Although life in a stone age semi-nomadic tribe was probably harder for women than men day to day (judging by accounts of NA red tribes on early contact with literate whites), pregnant women are even now not invalids - and in a sense have less support and larger scope of task now than then. A pregnant woman working a forty hour job and maintaining a house with a young child or two is probably doing more, not less, work than the typical stone age mom was.
     
  10. gmilam Valued Senior Member

    Messages:
    2,687
    I took a tour of Greece a few years ago, and it was considered common knowledge among the tour guides that the legends of Atlantis were about Santorini and the Minoans.

    I second that motion.
     
  11. wegs Matter & Pixie Dust Valued Senior Member

    Messages:
    3,364
    hahaha I can't stop giggling...Fraggle and iceaura,your colorful commentary made me smile.

    lol @ 'stone age mom' ...

    Great information you guys, thanks plenty! I can't believe all I've learned from this thread.

    True, women were/are strong, but I guess I'm thinking more in terms of travel.

    I'll do some diggng, no pun, to get a certain answer about the mortality rates. 80% seems high indeed.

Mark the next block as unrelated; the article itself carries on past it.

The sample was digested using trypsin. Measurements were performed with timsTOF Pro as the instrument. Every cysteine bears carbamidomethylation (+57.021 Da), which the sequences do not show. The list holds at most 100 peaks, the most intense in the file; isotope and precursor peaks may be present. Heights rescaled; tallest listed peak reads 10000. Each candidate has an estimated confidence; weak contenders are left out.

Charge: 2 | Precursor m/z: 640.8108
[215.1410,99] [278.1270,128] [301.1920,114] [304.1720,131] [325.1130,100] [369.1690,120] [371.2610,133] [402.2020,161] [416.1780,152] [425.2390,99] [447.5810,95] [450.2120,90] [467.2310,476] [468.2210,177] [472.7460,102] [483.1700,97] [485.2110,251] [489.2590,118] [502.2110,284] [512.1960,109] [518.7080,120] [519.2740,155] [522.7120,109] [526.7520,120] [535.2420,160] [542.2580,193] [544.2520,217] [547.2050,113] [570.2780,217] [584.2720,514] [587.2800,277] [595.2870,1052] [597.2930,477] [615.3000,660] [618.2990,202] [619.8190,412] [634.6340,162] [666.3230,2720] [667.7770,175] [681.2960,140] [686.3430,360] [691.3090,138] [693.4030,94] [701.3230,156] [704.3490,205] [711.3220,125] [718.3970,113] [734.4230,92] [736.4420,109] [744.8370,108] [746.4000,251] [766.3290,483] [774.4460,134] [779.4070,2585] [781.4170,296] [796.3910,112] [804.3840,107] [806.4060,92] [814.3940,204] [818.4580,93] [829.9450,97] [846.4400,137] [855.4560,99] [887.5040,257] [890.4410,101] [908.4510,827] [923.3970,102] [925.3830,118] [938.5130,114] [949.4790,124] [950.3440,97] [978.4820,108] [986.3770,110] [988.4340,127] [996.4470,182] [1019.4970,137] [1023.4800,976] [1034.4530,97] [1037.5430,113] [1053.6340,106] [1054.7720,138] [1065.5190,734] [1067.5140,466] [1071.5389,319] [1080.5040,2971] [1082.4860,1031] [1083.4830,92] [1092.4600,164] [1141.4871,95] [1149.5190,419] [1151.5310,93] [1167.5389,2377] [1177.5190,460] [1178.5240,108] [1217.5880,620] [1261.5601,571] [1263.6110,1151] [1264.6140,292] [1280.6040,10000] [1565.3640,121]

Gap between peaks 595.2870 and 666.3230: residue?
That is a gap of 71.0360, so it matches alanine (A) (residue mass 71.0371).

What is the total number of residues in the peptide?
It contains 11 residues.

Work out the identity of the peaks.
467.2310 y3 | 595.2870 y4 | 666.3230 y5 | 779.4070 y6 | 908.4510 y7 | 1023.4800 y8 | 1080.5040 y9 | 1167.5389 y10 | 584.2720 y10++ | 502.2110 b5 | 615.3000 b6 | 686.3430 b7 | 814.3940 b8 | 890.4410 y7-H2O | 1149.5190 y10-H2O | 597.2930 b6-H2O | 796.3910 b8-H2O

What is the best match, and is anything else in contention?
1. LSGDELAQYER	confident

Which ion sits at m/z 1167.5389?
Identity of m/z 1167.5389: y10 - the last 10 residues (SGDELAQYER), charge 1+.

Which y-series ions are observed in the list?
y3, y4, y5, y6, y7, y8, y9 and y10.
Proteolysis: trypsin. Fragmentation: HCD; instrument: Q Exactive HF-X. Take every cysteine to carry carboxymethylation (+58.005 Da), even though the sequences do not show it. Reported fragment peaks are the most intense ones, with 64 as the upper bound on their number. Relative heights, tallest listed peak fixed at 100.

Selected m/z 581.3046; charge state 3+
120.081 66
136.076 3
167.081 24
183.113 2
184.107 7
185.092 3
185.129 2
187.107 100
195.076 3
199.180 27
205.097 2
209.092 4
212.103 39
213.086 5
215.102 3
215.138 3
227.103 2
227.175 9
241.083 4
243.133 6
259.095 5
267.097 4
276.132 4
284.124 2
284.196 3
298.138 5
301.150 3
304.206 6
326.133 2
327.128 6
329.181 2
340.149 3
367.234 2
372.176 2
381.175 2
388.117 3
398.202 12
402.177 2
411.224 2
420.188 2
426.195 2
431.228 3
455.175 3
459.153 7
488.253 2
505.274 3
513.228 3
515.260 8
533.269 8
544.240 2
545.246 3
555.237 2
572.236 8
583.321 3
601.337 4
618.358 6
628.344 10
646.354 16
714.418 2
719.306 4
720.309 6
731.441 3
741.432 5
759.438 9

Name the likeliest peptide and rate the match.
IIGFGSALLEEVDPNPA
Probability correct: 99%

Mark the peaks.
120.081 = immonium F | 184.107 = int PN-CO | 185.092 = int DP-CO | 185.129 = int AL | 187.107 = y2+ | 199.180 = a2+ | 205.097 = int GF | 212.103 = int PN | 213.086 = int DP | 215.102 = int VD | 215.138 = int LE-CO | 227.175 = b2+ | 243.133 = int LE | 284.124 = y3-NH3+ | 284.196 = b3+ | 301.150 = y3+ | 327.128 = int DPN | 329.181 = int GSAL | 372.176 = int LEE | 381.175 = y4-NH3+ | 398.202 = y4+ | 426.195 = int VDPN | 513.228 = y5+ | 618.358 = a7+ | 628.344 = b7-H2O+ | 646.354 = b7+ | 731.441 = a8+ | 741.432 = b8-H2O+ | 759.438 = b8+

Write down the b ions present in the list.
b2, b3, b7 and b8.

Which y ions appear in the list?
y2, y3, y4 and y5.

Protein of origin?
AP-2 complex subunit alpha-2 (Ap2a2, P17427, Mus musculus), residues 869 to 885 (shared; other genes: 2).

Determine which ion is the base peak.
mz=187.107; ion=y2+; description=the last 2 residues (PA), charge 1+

I GREATLY appreciate all your input everyone...it's made this thread so much fun to read.

    @ gmilam, I've always wanted to travel to Greece; I'm not sure I would have been able to leave.

    Please Register or Log in to view the hidden image!

     
  12. R1D2 many leagues under the sea. Valued Senior Member

    Messages:
    2,300
  13. wegs Matter & Pixie Dust Valued Senior Member

    Messages:
    3,364
  14. R1D2 many leagues under the sea. Valued Senior Member

    Messages:
    2,300
    The scary thing wegs is the doctors still have them on stand by for use in child birth even today. They are rarely used now though.
     
  15. wegs Matter & Pixie Dust Valued Senior Member

    Messages:
    3,364
    When I viewed the illustration..."ouch" was all I could think of...

    Please Register or Log in to view the hidden image!

     
  16. arauca Banned Banned

    Messages:
    4,564
     
  17. wegs Matter & Pixie Dust Valued Senior Member

    Messages:
    3,364
    The Paleolithic period was likely the most gender-equal time in history.